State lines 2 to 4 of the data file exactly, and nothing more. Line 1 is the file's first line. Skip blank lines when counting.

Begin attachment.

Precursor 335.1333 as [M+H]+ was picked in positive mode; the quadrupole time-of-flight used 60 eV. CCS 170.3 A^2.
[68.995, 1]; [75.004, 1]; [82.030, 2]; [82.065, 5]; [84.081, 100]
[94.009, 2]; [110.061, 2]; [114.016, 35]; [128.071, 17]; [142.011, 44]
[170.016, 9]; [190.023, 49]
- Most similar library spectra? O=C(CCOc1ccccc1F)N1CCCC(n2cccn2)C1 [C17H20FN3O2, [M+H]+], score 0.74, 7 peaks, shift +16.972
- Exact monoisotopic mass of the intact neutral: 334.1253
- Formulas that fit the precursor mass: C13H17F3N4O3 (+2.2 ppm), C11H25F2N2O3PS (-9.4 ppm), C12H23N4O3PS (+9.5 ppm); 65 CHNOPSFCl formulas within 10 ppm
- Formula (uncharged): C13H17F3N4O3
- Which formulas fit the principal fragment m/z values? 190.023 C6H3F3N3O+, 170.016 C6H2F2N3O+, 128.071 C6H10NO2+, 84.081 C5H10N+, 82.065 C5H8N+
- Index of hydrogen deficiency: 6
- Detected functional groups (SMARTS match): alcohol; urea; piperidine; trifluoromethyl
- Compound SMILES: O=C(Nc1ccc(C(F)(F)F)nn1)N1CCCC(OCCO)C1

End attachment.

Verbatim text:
[68.995, 1]; [75.004, 1]; [82.030, 2]; [82.065, 5]; [84.081, 100]
[94.009, 2]; [110.061, 2]; [114.016, 35]; [128.071, 17]; [142.011, 44]
[170.016, 9]; [190.023, 49]